Researchers in the Department of Physiology at University of Ilorin’s College of Health Sciences in Nigeria conducted an animal study on macular degeneration to identify a nutrition-based protocol for staving off this growing threat to eye-health. Besides aging, damage to the macula can be induced by exposure to bright lights, a problem that is exacerbated by our near-continuous exposure to blue light-emitting screens. Researchers chose light exposure as the stimulus in this study since light selectively affects the eyes without causing degeneration in other parts of the brain. The study results, published in the journal PathoPsychology in October 2017, are truly a ray of light in the pursuit of non-pharmaceutical protections for these sensitive visual-sense doors.

Inspired by a 1966 study in which scientists, Noell et al, discovered that the retinas of albino rats became irreversibly damaged when continuously exposed to ambient light in the natural light spectrum,[5] researchers at the University of Ilorin explored the use of cocos nucifera oil (CNO) derived from dried coconut fruit. CNO has been shown to possess many therapeutic properties including analgesic or pain-relieving effects, anti-inflammatory action, antimicrobial benefits, and pronounced antioxidant effects. Oxidative stress is known to be involved in vision-threatening diseases such as AMD, as well as light-induced retina degeneration.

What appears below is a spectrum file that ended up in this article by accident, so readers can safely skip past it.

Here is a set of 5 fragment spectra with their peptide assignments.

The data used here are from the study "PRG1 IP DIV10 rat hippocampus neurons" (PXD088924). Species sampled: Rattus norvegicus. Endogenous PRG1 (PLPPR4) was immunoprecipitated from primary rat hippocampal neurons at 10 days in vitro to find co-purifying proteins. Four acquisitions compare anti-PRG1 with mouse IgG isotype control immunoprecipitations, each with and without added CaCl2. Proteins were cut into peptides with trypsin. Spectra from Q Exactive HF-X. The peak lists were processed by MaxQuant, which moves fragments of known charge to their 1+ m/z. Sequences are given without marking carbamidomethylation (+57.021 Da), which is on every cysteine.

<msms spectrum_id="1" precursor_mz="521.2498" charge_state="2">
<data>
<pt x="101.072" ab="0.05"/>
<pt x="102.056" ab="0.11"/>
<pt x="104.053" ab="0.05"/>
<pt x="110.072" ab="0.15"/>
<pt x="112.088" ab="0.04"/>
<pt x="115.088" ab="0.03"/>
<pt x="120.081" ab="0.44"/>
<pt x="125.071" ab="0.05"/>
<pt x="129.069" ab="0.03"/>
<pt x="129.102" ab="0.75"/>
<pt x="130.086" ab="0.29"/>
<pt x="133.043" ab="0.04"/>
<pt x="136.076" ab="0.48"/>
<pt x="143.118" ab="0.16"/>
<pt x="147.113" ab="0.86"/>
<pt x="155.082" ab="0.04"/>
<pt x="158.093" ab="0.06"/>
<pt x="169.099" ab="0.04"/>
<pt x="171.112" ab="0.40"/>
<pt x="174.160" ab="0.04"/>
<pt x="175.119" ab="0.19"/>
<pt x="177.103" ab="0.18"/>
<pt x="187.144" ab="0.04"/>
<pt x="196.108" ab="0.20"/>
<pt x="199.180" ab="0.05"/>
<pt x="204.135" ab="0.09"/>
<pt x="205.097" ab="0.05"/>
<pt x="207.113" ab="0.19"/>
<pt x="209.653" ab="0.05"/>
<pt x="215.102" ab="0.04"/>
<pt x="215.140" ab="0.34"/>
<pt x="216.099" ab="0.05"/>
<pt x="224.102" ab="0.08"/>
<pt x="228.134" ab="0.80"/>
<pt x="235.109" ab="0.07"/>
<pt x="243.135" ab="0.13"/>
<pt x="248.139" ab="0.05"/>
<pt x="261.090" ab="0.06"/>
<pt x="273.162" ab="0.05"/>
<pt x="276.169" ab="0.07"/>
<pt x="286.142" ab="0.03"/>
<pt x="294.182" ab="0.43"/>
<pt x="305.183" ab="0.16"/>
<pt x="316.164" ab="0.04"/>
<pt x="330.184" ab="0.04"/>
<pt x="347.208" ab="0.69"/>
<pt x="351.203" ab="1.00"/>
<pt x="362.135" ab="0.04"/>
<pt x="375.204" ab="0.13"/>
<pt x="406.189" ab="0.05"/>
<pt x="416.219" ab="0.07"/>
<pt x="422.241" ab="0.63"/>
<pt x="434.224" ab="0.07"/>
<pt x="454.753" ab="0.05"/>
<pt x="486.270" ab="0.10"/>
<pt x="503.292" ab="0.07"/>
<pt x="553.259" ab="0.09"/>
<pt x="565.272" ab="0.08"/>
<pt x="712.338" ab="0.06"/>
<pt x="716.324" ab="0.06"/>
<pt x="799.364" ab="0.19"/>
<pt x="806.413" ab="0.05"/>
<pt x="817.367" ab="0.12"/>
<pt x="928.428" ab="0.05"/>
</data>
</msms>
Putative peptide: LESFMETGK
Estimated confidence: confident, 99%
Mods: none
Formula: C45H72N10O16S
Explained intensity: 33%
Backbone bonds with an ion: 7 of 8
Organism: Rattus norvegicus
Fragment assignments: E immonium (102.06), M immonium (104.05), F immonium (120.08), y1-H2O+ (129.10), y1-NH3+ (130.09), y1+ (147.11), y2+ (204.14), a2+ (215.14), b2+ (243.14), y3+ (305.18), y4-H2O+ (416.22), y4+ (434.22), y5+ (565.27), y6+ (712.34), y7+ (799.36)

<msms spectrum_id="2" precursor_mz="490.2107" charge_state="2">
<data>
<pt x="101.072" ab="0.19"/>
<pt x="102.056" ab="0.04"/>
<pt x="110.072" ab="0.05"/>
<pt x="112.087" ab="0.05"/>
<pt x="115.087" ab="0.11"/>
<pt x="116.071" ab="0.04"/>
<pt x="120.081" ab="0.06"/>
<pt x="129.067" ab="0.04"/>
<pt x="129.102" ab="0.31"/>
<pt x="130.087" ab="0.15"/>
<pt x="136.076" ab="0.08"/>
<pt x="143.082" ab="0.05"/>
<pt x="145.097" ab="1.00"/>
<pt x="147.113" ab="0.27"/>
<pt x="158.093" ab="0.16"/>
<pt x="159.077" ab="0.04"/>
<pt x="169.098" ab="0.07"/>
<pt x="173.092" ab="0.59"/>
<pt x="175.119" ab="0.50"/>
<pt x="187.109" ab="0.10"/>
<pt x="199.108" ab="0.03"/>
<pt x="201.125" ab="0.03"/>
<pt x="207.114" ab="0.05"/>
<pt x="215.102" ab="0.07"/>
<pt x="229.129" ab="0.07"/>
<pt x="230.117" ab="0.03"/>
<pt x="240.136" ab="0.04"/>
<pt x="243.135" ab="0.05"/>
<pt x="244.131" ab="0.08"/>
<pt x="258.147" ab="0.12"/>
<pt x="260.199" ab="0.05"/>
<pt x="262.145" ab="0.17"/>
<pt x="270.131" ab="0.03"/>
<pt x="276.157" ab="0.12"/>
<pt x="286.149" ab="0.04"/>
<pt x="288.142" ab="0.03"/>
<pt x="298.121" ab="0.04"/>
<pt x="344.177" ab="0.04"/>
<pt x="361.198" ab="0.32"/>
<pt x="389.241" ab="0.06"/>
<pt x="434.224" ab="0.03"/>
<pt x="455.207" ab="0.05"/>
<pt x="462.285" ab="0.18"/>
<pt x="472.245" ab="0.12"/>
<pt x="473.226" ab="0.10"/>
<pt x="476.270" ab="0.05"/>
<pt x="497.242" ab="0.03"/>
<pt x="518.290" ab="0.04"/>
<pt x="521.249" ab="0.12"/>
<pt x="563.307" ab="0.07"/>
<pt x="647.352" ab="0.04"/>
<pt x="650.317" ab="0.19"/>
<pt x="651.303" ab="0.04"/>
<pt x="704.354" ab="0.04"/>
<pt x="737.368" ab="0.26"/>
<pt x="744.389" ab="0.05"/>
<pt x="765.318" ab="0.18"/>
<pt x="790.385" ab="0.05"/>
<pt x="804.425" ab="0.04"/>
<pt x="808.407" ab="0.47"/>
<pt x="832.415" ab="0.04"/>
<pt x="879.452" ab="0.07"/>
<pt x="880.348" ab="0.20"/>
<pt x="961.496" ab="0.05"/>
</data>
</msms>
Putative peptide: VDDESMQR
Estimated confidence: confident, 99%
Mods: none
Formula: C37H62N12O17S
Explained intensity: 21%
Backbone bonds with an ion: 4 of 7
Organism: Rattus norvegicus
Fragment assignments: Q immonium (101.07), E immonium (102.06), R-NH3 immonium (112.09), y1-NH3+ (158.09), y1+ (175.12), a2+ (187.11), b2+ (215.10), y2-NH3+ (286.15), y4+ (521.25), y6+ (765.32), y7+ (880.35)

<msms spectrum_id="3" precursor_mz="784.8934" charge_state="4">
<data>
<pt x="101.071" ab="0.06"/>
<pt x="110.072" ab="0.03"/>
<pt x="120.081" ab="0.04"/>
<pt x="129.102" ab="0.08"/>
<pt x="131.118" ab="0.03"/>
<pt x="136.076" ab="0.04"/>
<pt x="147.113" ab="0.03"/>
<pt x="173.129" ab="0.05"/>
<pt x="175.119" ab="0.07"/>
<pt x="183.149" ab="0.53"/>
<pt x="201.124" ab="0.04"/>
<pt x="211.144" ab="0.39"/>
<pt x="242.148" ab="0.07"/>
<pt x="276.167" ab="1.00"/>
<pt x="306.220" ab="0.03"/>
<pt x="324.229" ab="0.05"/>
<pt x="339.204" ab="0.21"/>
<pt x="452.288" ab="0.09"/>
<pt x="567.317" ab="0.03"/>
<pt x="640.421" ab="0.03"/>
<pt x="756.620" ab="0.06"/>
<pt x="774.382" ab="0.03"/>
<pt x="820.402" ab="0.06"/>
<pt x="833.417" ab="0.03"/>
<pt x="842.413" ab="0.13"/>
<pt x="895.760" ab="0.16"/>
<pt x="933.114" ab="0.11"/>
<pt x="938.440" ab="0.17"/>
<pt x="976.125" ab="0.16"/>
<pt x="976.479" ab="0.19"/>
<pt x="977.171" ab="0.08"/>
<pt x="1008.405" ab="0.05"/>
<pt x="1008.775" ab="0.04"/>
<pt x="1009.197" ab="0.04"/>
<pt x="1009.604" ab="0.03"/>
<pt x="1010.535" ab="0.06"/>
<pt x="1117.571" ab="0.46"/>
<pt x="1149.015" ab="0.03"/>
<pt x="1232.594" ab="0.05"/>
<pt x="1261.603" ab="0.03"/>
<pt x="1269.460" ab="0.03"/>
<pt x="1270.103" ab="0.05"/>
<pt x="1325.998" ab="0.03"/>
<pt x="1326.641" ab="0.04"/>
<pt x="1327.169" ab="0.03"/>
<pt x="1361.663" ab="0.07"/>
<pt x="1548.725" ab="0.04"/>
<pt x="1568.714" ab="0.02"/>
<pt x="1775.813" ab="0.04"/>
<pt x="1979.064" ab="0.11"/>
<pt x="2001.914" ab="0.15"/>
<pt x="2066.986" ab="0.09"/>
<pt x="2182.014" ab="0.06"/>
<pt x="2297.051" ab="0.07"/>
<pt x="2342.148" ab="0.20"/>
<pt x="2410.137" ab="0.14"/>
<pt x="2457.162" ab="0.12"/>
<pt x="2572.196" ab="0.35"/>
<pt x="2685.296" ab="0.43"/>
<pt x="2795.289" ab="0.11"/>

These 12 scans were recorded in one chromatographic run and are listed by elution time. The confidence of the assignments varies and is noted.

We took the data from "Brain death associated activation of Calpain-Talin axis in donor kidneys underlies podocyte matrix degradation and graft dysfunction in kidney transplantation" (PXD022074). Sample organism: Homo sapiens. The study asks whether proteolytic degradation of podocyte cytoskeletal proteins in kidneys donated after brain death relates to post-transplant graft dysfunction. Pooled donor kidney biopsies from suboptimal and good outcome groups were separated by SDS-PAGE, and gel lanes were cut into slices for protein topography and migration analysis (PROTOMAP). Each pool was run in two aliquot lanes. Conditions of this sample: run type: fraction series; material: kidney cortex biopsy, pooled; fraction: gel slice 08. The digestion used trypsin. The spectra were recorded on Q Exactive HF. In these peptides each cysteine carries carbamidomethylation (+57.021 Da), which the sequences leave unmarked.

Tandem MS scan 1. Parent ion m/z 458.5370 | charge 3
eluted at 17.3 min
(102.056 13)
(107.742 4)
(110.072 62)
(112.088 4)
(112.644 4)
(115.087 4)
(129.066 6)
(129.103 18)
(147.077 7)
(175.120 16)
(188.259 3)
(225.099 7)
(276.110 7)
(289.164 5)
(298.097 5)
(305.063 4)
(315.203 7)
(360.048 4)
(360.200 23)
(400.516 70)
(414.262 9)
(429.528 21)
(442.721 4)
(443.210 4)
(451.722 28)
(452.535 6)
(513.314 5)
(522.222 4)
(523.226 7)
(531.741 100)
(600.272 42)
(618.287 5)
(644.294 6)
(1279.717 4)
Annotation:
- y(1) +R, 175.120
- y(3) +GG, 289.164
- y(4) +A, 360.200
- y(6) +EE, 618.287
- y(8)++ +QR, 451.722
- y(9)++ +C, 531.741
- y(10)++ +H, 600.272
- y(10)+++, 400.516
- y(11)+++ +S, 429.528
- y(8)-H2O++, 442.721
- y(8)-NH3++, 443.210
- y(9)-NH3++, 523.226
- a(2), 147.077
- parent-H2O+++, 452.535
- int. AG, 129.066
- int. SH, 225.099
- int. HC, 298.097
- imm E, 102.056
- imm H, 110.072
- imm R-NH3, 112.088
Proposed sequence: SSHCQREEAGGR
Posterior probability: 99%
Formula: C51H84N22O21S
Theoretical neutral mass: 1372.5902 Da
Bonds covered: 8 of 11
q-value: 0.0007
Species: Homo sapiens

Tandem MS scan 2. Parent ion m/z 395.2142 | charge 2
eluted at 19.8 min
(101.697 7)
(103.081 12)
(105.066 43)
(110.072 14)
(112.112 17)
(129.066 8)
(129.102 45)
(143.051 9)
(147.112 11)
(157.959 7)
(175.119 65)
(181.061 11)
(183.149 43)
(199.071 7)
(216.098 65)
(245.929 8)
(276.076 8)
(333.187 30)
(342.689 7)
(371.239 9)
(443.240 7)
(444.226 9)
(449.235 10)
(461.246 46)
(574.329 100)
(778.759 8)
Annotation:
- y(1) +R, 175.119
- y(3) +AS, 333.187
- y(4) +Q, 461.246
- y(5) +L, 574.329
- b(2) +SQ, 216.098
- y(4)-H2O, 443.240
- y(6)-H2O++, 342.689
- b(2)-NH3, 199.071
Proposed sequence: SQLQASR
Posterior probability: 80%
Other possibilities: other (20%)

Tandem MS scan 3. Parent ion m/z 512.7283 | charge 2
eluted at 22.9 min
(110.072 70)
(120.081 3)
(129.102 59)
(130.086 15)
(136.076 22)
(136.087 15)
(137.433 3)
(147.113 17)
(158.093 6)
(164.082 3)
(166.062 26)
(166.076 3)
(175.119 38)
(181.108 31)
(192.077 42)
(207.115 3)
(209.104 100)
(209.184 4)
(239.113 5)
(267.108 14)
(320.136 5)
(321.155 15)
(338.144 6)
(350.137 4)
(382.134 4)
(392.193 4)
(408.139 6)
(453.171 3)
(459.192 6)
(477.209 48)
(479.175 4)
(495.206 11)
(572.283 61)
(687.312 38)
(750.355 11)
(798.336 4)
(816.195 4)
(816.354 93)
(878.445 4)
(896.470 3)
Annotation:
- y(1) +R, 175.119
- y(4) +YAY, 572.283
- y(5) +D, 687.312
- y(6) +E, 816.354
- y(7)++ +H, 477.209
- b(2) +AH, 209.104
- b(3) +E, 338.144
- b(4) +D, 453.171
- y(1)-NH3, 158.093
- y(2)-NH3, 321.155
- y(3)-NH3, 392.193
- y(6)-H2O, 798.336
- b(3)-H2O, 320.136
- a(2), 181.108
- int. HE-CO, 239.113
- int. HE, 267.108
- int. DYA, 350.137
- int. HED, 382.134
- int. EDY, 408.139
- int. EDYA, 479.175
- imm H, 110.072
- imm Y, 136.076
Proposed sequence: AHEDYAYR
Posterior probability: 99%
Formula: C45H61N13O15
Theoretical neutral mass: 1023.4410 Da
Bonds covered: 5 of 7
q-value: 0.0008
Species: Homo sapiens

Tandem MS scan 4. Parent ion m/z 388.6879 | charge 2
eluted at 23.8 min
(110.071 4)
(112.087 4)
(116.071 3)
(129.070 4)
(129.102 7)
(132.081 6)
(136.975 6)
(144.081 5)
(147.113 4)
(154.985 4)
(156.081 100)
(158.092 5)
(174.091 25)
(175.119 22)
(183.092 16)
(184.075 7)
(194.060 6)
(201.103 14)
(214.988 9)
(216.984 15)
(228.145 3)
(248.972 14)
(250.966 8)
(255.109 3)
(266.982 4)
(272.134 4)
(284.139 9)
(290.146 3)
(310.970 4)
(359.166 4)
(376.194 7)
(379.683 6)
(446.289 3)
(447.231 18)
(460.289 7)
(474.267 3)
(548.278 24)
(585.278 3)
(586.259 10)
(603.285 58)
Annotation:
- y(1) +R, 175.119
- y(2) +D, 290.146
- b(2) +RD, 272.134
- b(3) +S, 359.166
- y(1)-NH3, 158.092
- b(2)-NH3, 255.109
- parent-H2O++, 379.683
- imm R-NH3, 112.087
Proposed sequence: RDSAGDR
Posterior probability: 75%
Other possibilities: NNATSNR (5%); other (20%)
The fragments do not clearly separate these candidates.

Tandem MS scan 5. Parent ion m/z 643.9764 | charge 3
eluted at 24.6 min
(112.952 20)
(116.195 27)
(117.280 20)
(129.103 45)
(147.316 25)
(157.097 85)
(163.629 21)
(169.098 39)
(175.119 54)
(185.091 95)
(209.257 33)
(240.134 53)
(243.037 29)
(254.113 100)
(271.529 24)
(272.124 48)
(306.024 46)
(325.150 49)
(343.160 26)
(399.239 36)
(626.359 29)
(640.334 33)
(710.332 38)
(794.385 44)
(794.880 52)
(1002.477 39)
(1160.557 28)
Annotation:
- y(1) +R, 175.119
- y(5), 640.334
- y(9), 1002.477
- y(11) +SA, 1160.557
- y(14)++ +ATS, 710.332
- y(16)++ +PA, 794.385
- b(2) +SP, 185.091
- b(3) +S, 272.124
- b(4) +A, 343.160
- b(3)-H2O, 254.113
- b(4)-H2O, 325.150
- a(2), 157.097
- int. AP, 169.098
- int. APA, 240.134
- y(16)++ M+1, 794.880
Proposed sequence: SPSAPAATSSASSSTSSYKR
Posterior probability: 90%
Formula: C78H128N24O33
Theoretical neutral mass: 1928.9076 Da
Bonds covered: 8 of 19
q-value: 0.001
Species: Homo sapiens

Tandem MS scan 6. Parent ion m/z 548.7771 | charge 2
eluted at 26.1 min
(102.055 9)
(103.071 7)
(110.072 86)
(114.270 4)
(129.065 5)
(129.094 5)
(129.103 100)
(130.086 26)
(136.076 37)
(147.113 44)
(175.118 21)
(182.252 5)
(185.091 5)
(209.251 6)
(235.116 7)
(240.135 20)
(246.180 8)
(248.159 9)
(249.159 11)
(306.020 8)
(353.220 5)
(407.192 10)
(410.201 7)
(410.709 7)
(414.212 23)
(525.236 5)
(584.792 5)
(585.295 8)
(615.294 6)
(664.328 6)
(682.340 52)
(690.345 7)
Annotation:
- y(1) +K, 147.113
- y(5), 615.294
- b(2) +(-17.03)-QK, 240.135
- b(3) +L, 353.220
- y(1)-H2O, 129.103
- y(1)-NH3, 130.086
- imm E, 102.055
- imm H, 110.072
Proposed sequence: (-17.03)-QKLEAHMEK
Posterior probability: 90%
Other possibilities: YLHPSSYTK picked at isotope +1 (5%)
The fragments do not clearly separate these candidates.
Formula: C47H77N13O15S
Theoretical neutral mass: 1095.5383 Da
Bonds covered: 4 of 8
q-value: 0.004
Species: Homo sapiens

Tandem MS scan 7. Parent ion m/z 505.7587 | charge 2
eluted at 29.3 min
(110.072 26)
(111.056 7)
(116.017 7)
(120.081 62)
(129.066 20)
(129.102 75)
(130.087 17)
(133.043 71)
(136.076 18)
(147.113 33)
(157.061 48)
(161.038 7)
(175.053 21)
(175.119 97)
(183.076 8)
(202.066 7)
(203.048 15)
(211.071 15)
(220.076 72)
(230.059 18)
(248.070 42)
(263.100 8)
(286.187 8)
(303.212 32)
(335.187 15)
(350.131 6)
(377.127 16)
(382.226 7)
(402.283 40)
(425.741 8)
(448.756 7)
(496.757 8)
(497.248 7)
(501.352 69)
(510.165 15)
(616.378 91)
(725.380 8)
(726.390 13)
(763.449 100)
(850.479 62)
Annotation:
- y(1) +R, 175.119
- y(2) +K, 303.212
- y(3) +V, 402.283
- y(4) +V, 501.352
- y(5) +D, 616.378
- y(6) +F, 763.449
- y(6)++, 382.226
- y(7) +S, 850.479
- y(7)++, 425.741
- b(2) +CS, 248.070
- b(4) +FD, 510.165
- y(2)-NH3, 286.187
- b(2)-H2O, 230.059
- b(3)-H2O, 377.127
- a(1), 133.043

This link between oxidative stress and AMD provided the correlation that sparked researchers to explore if coconut oil, a known antioxidant, may offer protection against the disorder when taken in therapeutic doses. While several studies have proven that high doses of antioxidants can prevent light-induced retinal degeneration, most of these studies were conducted in vitro. This experimental animal study provided a first-of-its-kind opportunity to observe whether CNO provides a protective effect on light-induced retinal degeneration in rats, and to understand the possible mechanism(s) of CNO’s protective effect.